Everybody in the car looked at me an' bursted oot lauchin', an' the laddie bolted up the ootside stair o' the car like a scared rabbit, leavin' me face tae face wi' a lot of gigglin' brats, some hidin' their faces ahint their newspapers, an' ithers pretendin' tae wipe their faces wi' their hankies, bit fine I kenned they were lauchin' at me. Seein' that I was angry lookin' an auldish-lookin', A genteel body wi' a tall hat, an' cuffs on his feet, shifted alang close tae me, an' wi' a polite boo he said, "If you will excuse me, madam, I will endeavour to give you some information upon the subject of your enquiry to the car conductor. The mode of locomotion by which we are being conveyed is termed the cable system. A steel wire rope attached to power stations in different parts of the city runs along under the cars, and what is called a gripper attached to each car takes hold of this rope when necessary to pull the car along."

"Thenk ye, sire; I'm rale muckle obleeged tae ye for yer kindness. I'm jist in frae the country for twa or three days tae see ma dauchter, an' there's lots o' things in the toon that we ken naething aboot. It's lang an' mony a year sin' I was in Edinbury, an' the last time I was here I mind they were pood by horses. If they gigglin' hussies had been brocht up in the toon, I micht hae been lauchin' at them instead o' them lauchin' at me; but if it pleases them it doesnae hurt me. Maybe they'll get mair sense as they get aulder. As for the penny laddie, I gliffed him by thraitenin' tae report him tae his maister, bit, of coorse, I've nae intentions o' daein' onything o' the kind. I wis jist a wee angry at the time."

Weel, efter I got John's praisent bocht Leezie an' me made oor wey tae the fit o' the Mound tae get the car hame, an' tae my suprise it was the same laddie, an' faith he was in a queer pickle when he saw me alang wi' Leezie an' heard her ca' me mother; he fair drapped the pennies in excitement. Leezie couldna accoont for his ongaun, but when she telt me on the quiet that the young birkie was makin' sheep's een at her dauchter Jeannie, "Ha, ha," says I tae masel', "the king has come the cadger's wey, an' thaim that lauchs last lauchs best. Ma certy, but I'll keep him in het water for a while, take ma word for't. No that I'll dae onything tae prevent the laddie frae becomin' Leezie's son-in-law, but he'll answer ma question aboot the horses wi' mair respect an' civility afore I leave the toon, or ma name's no' Betty."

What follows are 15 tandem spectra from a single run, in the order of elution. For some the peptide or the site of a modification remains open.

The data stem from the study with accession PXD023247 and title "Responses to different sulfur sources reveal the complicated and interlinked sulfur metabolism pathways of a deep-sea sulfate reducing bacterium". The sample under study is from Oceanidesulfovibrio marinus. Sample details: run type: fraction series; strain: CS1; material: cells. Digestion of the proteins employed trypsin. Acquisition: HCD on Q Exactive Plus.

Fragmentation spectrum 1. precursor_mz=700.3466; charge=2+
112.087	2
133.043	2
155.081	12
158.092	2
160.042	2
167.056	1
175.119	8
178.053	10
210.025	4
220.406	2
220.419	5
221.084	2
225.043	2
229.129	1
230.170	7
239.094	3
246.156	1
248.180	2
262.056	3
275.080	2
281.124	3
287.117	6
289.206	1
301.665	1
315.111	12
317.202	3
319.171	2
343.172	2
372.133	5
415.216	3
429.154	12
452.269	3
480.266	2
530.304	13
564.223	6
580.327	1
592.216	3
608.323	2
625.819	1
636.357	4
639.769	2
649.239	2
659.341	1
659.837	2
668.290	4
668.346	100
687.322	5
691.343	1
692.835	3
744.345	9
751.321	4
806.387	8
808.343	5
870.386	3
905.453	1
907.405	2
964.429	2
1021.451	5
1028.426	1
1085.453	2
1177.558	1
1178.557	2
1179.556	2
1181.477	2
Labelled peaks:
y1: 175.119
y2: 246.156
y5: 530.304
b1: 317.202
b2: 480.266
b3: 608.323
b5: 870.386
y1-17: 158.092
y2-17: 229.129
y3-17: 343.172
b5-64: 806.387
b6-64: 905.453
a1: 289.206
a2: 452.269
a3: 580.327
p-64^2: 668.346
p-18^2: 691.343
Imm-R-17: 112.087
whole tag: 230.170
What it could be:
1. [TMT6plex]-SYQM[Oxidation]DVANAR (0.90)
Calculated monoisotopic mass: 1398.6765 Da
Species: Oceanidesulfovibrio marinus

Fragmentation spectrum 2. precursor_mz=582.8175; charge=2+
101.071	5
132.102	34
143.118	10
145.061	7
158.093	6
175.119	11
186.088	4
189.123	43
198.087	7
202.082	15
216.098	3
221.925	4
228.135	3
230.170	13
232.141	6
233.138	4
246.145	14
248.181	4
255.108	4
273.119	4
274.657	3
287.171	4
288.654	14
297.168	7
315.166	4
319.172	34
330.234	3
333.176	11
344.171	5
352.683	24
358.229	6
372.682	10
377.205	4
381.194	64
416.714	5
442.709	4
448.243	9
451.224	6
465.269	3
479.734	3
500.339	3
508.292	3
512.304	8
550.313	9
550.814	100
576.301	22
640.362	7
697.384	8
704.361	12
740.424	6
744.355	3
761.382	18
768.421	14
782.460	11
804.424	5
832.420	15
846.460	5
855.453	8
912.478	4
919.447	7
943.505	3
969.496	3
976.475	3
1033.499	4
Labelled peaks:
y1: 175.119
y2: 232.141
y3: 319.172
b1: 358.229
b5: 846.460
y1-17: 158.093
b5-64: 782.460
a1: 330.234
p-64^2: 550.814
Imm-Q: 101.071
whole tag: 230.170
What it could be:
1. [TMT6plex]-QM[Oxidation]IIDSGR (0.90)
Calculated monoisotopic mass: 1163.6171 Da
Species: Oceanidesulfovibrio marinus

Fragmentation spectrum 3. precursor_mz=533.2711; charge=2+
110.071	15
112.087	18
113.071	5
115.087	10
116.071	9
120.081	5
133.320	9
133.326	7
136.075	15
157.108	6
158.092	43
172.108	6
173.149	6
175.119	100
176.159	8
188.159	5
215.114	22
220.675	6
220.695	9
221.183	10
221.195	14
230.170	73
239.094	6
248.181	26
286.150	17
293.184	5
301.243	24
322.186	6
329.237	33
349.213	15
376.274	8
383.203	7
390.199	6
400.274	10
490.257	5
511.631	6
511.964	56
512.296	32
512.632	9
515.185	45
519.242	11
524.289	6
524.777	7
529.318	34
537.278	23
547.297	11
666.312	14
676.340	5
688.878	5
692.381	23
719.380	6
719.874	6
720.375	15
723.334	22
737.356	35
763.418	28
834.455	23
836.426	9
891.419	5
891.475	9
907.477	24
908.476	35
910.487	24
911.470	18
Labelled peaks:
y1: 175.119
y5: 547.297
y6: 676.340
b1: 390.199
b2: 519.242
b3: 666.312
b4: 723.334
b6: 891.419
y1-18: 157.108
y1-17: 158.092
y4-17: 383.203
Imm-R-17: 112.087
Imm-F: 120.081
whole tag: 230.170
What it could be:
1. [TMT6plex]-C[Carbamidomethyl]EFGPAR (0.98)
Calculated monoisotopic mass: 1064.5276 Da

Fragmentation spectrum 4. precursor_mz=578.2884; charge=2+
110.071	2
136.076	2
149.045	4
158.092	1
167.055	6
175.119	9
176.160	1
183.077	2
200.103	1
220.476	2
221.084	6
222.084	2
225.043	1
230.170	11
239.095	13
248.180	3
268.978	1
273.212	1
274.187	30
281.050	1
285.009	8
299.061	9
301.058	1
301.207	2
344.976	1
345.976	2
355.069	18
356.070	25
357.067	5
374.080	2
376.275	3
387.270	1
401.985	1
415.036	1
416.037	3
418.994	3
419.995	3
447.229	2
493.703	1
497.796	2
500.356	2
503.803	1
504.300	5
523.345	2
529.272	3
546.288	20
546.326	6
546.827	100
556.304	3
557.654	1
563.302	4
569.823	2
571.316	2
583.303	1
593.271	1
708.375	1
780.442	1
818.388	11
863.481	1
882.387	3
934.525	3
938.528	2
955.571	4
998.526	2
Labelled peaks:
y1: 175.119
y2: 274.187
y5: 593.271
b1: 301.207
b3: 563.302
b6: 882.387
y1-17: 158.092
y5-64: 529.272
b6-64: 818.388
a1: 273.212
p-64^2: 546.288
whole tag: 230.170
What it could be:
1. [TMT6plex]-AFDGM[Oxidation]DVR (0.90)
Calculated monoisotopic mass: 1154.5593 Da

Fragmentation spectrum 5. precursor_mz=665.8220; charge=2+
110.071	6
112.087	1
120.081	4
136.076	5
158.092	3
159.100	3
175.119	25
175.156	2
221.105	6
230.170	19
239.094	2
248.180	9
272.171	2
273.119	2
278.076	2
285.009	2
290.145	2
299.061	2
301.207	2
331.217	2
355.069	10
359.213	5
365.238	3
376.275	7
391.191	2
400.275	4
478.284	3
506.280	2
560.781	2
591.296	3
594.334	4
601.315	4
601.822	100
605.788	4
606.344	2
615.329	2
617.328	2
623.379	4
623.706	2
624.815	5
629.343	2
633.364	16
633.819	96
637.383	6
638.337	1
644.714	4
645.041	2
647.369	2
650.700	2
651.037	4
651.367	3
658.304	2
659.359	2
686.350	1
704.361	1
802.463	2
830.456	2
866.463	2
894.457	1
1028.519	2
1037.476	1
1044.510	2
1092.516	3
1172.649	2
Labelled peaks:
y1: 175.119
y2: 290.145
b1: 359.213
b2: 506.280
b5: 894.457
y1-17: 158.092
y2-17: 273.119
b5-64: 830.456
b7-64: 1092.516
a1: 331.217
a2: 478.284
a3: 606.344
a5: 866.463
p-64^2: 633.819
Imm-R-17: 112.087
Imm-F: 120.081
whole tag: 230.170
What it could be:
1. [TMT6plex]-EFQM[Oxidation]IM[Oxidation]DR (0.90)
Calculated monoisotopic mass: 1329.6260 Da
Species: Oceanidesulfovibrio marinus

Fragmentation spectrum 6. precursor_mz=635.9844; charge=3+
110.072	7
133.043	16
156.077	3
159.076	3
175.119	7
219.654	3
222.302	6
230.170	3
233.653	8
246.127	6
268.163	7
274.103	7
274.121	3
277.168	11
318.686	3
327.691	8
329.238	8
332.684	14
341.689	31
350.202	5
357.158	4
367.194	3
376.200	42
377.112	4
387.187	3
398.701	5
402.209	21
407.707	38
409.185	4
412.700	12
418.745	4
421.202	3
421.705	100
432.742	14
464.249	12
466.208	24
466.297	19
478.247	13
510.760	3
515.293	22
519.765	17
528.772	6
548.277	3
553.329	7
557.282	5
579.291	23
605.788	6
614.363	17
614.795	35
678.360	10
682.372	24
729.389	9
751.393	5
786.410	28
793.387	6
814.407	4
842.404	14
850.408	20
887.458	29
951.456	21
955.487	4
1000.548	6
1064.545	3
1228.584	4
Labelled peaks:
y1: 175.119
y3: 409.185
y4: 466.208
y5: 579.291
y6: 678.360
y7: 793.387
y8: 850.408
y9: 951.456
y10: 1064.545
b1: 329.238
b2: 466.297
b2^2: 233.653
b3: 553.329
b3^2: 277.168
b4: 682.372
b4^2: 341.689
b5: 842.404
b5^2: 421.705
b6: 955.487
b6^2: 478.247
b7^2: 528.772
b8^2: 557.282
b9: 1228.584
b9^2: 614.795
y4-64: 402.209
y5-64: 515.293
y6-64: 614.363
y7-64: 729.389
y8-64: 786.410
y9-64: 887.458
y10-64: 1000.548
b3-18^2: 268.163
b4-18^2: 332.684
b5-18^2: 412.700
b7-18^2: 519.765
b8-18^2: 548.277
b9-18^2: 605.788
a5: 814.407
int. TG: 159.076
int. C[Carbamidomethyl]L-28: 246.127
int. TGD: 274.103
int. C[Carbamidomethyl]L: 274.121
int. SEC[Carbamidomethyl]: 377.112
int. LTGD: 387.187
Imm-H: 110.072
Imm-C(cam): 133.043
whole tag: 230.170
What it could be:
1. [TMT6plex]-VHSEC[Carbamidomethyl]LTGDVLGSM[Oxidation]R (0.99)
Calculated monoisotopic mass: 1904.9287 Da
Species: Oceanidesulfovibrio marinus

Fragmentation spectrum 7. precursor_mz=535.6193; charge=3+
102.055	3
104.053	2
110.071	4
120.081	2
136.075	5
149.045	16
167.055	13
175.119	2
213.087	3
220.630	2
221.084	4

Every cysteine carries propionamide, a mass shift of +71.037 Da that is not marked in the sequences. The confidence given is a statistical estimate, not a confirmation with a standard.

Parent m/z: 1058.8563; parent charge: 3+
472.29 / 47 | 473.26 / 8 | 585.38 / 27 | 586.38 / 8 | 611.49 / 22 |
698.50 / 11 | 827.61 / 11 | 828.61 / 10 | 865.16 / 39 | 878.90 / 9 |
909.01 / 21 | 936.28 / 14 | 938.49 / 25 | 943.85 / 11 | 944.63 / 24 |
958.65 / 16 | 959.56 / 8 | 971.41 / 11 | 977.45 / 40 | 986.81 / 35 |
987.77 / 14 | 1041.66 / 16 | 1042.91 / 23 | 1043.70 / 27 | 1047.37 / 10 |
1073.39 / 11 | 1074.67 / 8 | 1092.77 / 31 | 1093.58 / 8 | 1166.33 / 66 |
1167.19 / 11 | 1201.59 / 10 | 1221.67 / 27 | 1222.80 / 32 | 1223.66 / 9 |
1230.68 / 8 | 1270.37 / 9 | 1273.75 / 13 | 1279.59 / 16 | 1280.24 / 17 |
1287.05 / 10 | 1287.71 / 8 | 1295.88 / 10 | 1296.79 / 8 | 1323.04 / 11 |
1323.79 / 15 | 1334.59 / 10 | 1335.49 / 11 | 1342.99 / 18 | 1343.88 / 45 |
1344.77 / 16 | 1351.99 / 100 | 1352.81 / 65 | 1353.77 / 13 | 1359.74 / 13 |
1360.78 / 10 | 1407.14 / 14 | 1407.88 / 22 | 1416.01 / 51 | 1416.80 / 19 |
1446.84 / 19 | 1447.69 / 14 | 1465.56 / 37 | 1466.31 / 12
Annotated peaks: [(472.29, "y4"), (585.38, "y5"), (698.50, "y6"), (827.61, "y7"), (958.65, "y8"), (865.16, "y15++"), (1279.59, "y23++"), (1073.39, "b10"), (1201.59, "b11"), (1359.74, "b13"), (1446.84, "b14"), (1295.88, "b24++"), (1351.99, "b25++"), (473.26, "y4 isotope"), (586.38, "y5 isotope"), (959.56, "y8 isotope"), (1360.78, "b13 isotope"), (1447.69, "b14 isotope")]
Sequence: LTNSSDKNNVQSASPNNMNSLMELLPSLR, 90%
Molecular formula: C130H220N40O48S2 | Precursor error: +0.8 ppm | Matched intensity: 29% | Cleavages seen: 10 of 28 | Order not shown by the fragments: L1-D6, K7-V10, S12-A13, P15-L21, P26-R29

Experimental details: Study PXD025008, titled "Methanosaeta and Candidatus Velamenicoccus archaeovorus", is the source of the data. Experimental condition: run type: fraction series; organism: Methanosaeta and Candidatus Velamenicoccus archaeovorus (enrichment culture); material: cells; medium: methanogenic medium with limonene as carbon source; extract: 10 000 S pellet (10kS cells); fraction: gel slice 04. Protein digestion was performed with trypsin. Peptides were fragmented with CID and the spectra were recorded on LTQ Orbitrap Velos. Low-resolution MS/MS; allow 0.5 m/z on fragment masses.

Efter we got hame it wasna lang or Leezie had the tea ready, an', bein' a cauld, miserable nicht, we jist sat by the fire an' crackit aboot a' the grand sichts we had seen, an' made oor arrangements for the next day. Then afore bedtime we had some music, Jeannie wi' the violin an' her young brother Wullie wi' the piano, but for the life o' me could I get them tae play ony o' the tunes I ken'd. They could only play what they called classical pieces. I wanted them tae play "John Anderson my Joe," "Duncan Grey," or "Doon the Burn Davie," but they kenned naething aboot what they ca'd common tunes. Weel, I had jist tae pit up wi' their classical rubbish an' say naething. That's yin o' the things the country bates the toon for, guid Scotch music.

There's an auld tramp body comes roond oor wey raigler, no unlike yon body I saw in the pantomime, beggin' his pardon, I dinna mind his name, but I ha'e't markit it on the back o' the auld envelope, I think it's Mark "Something." Weel, he's what they ca' an excentrik body, dressed in an auld kilt something like a half worn oot salmon flee, wi' a fiddle made oot o' an auld blecknin' box or something o' that kind, but he's a rale bonny player. Ye wad think he can gaur the fiddle speak; mony a guid greet he gies me, he plays that sweet. Puir cratur, we aye gi'e him a guid denner an' yin or twae hen eggs away wi' him. The very dugs wag their tails an' sit an' listen tae him like human bein's. Aye, the fiddle's a grand instrument when it's richt played.